UPDATE 2-Norwegian companies slash growth outlooks ahead of central bank meeting

(Adds analyst, inflation, currency)

OSLO, March 10 (Reuters) - Norwegian companies saw a rapid slowdown in business activity due to the coronavirus outbreak even before oil prices plummeted on March 9, and over a third slashed their growth outlooks, a central bank business survey showed on Tuesday.

The lower price of crude -- Norway’s main export -- and the virus outbreak have led many forecasters to predict that Norges Bank will slash the cost of borrowing on March 19 in a bid to stave off recession.

The quarterly business survey was conducted from Jan. 27 to Feb. 14, and subsequently updated between March 4-6 to capture the impact from the virus.

“The outbreak and the measures to contain it appear to have consequences for large segments of the business sector ... Over a third of enterprises participating in the phone survey have revised down their growth outlook in recent weeks,” Norges Bank said.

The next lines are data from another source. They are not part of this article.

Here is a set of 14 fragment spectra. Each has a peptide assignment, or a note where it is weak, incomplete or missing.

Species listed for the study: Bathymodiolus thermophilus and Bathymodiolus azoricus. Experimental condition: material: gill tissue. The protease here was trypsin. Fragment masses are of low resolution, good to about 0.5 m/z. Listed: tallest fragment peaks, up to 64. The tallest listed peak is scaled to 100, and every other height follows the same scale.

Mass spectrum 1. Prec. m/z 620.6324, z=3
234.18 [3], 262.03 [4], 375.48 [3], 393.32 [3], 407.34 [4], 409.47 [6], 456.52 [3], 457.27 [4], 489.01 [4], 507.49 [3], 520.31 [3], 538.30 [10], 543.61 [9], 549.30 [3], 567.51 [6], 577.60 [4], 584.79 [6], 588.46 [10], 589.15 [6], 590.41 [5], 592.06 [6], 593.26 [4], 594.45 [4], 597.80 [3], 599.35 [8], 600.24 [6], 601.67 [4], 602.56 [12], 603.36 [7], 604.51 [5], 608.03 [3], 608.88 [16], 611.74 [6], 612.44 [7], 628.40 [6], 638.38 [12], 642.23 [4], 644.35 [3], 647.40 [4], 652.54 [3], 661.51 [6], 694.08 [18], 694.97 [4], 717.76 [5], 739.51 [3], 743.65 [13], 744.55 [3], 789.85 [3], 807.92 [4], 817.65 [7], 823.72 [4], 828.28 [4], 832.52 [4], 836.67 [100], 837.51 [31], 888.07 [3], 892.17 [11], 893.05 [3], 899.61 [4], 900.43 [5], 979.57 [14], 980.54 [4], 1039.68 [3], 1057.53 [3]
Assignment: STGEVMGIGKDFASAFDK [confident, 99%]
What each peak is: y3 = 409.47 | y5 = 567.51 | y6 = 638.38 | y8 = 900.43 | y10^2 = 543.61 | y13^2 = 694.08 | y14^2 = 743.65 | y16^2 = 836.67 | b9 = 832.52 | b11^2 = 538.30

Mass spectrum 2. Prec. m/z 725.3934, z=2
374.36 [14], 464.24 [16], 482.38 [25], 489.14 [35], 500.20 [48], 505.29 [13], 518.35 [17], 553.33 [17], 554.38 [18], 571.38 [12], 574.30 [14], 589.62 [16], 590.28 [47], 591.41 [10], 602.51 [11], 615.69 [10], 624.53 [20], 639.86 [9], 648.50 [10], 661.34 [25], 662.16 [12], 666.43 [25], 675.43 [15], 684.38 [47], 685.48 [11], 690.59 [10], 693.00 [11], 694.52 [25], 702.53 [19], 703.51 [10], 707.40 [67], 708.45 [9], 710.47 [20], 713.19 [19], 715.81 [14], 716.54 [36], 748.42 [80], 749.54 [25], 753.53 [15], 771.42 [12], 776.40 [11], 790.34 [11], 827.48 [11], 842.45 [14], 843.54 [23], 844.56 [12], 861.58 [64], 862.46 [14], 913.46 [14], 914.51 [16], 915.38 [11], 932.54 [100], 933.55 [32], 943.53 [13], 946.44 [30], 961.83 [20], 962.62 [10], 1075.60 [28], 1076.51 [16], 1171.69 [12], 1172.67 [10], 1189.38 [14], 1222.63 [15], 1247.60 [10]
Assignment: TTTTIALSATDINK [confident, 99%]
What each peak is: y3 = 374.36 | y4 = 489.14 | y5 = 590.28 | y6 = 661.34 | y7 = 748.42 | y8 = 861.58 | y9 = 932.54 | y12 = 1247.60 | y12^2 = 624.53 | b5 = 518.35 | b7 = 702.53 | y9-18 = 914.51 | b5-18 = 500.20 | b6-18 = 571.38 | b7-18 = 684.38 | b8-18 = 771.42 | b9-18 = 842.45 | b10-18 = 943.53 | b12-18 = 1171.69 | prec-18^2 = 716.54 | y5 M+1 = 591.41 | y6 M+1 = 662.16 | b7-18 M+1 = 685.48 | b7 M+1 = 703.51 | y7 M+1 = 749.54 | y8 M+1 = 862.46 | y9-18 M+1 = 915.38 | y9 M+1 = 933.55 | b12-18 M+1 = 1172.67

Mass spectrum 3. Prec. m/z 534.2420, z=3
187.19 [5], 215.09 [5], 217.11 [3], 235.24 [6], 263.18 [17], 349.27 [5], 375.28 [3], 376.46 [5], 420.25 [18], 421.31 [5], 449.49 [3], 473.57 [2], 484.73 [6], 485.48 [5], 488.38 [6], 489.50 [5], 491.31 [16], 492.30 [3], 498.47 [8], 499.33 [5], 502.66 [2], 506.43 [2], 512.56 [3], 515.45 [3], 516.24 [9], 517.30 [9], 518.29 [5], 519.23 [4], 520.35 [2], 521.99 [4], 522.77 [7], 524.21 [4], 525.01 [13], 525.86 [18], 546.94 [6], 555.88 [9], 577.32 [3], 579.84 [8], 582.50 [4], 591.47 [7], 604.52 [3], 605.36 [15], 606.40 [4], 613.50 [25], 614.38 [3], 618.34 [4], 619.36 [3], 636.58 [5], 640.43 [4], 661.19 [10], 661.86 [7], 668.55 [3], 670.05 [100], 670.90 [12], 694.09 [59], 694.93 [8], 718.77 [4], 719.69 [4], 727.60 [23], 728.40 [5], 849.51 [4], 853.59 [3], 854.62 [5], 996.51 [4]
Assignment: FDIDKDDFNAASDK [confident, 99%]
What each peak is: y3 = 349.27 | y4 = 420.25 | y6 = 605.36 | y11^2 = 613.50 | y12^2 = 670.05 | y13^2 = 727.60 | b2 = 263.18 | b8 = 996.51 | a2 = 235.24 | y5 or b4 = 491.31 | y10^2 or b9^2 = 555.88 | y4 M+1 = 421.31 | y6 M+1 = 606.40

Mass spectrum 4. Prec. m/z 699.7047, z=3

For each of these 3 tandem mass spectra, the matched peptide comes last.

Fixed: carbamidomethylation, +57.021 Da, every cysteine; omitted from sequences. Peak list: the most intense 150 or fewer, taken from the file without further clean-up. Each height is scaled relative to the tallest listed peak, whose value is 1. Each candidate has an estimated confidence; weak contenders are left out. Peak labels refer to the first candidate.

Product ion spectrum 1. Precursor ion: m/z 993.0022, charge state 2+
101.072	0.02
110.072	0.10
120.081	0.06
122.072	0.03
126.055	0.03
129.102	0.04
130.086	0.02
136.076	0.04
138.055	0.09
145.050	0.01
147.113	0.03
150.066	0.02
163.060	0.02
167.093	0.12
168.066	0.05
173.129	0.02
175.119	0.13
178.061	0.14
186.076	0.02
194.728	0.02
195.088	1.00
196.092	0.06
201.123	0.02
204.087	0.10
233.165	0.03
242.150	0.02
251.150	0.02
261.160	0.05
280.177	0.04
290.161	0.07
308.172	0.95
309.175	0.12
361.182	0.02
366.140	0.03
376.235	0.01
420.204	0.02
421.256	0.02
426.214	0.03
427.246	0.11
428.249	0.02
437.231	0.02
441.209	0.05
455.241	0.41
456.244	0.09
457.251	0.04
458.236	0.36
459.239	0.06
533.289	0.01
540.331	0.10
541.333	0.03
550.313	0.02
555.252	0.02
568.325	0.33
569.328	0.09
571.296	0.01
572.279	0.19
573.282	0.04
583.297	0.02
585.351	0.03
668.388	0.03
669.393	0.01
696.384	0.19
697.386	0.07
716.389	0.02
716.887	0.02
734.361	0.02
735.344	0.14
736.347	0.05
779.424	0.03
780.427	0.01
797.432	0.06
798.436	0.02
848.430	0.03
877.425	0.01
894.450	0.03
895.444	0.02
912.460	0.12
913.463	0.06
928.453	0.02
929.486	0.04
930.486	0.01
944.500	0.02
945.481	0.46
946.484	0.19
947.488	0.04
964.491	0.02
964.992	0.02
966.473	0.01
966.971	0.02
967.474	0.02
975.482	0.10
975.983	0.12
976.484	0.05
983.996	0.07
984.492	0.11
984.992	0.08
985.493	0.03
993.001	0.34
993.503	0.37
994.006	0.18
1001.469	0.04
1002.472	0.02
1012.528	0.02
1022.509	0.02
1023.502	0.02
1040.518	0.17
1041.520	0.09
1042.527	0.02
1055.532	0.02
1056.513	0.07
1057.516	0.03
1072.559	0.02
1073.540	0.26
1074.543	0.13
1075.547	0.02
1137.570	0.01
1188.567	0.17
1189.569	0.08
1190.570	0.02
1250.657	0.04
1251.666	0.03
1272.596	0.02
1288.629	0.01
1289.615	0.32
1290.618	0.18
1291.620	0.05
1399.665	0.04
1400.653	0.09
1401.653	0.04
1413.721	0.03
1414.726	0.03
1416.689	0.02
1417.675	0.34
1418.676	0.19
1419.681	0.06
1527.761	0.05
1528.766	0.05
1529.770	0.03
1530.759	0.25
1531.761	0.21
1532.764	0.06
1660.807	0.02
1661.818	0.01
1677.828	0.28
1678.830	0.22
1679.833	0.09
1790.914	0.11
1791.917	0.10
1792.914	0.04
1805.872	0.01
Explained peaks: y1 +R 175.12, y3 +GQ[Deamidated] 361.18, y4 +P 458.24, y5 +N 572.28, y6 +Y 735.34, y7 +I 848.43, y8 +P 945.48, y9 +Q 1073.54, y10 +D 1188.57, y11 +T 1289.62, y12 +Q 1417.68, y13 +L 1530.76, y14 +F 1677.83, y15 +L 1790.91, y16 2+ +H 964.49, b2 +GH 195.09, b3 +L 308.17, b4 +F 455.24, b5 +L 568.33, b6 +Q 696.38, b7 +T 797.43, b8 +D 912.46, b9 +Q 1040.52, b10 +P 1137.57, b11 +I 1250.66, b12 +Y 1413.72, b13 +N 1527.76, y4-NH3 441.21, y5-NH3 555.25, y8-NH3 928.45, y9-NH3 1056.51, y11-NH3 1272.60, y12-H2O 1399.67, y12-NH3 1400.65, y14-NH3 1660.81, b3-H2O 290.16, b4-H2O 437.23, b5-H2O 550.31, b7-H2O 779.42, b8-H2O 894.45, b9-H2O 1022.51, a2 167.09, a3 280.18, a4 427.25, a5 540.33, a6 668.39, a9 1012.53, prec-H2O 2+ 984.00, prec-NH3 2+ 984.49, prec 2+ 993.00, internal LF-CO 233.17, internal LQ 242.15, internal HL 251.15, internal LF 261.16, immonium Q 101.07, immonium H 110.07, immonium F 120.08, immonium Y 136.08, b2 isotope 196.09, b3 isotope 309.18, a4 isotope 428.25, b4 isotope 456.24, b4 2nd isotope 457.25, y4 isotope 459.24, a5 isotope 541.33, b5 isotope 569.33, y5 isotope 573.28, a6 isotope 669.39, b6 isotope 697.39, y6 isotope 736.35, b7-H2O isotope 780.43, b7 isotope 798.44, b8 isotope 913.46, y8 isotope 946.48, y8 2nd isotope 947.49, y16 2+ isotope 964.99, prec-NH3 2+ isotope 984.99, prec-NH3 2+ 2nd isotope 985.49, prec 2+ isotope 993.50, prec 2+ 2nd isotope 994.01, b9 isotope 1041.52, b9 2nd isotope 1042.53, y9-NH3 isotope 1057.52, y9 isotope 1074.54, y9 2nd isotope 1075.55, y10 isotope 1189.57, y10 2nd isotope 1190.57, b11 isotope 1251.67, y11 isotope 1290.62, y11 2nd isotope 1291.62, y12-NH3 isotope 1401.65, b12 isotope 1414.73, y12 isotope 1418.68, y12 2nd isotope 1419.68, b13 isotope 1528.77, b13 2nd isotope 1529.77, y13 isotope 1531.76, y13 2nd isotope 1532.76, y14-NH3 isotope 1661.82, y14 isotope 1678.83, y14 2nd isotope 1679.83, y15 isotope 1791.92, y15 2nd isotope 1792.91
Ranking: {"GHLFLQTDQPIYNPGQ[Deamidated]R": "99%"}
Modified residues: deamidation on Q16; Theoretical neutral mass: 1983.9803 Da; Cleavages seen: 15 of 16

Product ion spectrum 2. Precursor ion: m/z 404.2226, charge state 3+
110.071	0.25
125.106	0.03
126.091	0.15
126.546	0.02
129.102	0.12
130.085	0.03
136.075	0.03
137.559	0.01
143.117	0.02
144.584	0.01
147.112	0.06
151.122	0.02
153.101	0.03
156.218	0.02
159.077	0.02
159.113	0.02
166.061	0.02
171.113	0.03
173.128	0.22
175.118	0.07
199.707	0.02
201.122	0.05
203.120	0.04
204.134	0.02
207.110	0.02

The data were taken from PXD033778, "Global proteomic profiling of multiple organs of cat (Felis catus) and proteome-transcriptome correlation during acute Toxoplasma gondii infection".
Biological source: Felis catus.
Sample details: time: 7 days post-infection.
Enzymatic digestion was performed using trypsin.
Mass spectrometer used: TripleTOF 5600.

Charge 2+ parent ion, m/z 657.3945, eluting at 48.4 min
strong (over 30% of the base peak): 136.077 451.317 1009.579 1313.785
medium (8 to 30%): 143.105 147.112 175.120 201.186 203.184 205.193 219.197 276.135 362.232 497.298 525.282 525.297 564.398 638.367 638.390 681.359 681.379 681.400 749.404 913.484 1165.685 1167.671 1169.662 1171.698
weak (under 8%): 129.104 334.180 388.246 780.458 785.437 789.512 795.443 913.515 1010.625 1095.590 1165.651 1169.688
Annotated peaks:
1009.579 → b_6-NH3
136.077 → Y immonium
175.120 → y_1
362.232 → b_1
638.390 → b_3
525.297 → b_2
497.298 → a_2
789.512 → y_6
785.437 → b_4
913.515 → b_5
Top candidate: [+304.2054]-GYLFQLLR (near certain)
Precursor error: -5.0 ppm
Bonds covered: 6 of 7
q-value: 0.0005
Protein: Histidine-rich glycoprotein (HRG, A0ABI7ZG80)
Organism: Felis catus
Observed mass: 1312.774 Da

“There is considerable uncertainty regarding the duration of the outbreak, and a number of contacts have implemented temporary hiring freezes,” it added.

The original survey which concluded in mid-February showed the economy was on a downward trend even before Norway’s first case of coronavirus was detected on Feb. 26 and Monday’s oil price crash.

“Given that growth momentum was already weak, we see a clear risk that a recession will start in the second quarter. Norges Bank must take action and has no choice but to slash its key policy rate,” Handelsbanken wrote in a note to clients.

The interest rate will likely by cut by 50 basis points, from 1.5% to 1.0%, with the possibility for further easing, Handelsbanken added.

Prime Minister Erna Solberg and Finance Minister Jan Tore Sanner will hold a joint news conference later on Tuesday to outline the government’s initial fiscal response.

Among policy proposals will be a deferral of wealth tax payments, financial daily DN reported, citing unnamed sources.

The prime minister’s office was not immediately available for comment.

While lower oil prices will reduce the government’s income, Norway can draw on its $1 trillion sovereign wealth fund, the world’s largest and the assets of which correspond to around seven years of fiscal spending.

A separate report on Tuesday showed February core consumer price inflation eased to 2.1% year-on-year, down from 2.9% in January and lagging a forecast of 2.4% in a Reuters poll.

Norway’s crown currency strengthened 1.8% against the euro, trading at 10.77 at 1038 GMT after falling more than 5% to record lows on Monday. (Editing by Raissa Kasolowsky, Kirsten Donovan)